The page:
Lily Bay State Park is next on our list. With beautiful trails, camping sites, and beaches, Lily Bay State Park is a wonderful place for family fun and some bird watching on the lake. The species you’ll find here are the same mentioned above, a variety of warblers, vireos, and thrushes. There are fees to get into the park $3 for adult Maine resident and $4.50 for adult non-Maine resident.

Elephant Mountain is a great place for birdwatching and day hiking. There are areas around the mountain that have been logged and the regrowth with mixed hardwoods, spruce, and pine. In these regrowths you might find, as ever, warblers! Some American redstarts, magnolia, chestnut-sided, and Nashville species. And, if you catch them during migration, you might see Tennessee warblers. Another quick stop you can make here is the B-52 crash site, which was covered in a previous blog.

Further up the lake, before you reach Kokadjo, the Frenchtown Road will take deep, well, deeper into the woods along First Roach Pond. Here you might see different species of warblers, the common yellowthroats, American redstarts, black-throated blue, magnolia, and chestnut-sided. This road will bring you to the Number Four Mountain trailhead off Meadowbrook Lane, which is a wonderful hike.

If you continue up to Kokadjo, a very small community with a population of “not many” you might catch sight of some different species of swallow, the barn, tree, and cliff swallows are common here. On the water of the pond, you might also catch sight of some common loons and mallards.

Beyond Kokadjo, which I know doesn’t seem possible, you’ll find Lazy Tom Stream, a wonderful spot to find northern harriers, warblers, grosbeaks and maybe some white winged crossbills. Just a ways beyond you’ll find Big Spencer Mountain, another fabulous hike and an opportunity to see Bicknell’s thrush.

The last leg of the trip is a doozy. The Golden road is a well used log road that is above Moosehead Lake, and that brings you around Seboomook Lake. Be careful on this road, as mentioned earlier, it is a logging road, meaning there will be big trucks, so give them the right of way. This road will connect you to either side of Moosehead Lake. Gas stations are few and far between this far north, so make sure you’re prepared for that. Along this road you may see spruce grouse, chickadee, gray jay, Cape May warbler, yellow-bellied flycatcher, and the black-backed woodpecker. In the clear cuts you mays see some mourning warblers or Lincoln’s sparrows.

These two blogs have discussed over forty birds that are found in the Moosehead Lake Region! Our region is truly a diverse place! Keep a look out for these amazing species of birds on your travels. As ever, dear reader, I invite you to come visit our region and give birding a try for yourself.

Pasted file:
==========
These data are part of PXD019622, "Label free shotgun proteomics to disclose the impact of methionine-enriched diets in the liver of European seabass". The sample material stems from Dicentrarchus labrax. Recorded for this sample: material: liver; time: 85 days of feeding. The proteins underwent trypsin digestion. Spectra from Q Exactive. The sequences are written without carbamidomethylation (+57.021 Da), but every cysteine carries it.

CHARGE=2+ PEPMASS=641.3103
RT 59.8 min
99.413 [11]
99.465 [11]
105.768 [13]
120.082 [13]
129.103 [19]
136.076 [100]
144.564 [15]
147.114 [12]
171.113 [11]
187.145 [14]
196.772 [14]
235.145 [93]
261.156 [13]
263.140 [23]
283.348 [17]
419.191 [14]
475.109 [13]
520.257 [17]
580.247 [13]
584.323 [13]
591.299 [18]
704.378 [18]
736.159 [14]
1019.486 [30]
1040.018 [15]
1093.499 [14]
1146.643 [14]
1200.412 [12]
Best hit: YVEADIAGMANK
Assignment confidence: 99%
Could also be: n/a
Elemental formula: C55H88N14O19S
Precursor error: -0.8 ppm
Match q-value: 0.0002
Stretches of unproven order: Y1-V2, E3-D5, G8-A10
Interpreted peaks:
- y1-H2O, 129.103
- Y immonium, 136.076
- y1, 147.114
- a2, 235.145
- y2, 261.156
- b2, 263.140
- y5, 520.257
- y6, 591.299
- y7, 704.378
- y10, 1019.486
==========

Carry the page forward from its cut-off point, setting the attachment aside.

Skye Hinkley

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Maine Birding Trail

Maine Birding Trail

Hello again, dear reader! I’ve lived in the Moosehead Lake Region since I was six years old and it seems I learn something new about the region every day. One thing I just learned I felt wold benefit visitors to our area, especially the bird enthusiasts among us. The Moosehead Lake Region is the site of the Maine Birding Trail. With twenty-two stops, starting in Dover-Foxcroft and ending on the Golden Road, the vast array of birds that you can see is staggering! I’m going to cover the first half of the trail this week. So, dear reader, let’s break out the binoculars and get looking!

The beauty of the Moosehead Lake Region is a fantastic place for a bird watching trip. Starting at the beginning of the trail with Peaks-Kenny State Park in Dover-Foxcroft, you can see birds like common loons and a variety of warblers. Continuing through Abbot, and taking you onto some quiet backroads, you can see warblers, bobolinks, eastern meadowlarks, bank and barn swallows, ducks, and brown thrushes if you’re paying close attention.

Continuing on up through Monson, there are two areas that you can you check out. One is on the Blanchard Road, with a few beaver flows and a boat launch, at these sites you have the opportunity to to see some northern waterthrush, common warblers, hooded merganser, olive-sided flycatchers, wood ducks, and spotted sandpipers.

The other stop in the Monson area is at Borestone Mountain, which is an Audubon Sanctuary. Here you can hike to the top of Borestone Mountain which gives some breathtaking views, but also gives you a chance to see warblers, such as the black-throated green, the black-throated blue, black burnian, magnolia, northern parula, black, and white. Also, you’ll see some barn swallows, red-eyed vieros, and if you’re patient, some scarlet tanagers. The amount of different birds in this area is quite astonishing. Not only will you see the previous birds, but you also see northern parula, blue-headed vireos, golden-crowned kinglets, winter wrens, hermit thrushes, chickadees, nuthatches, woodpeckers, and the list goes on. And honestly it does go on. This is a perfect place for a day trip of hiking and birdwatching. No dogs, though!

The trail continues on through Shirley, taking you to Shirley Bog. Once you hit Shirley, the going gets a little rough as only the first mile of the road is paved. Around here you’ll see American bitterns, as well as Canadian geese, mergansers, black ducks, blue-winged teal, gray jays, and as ever, a variety of warblers.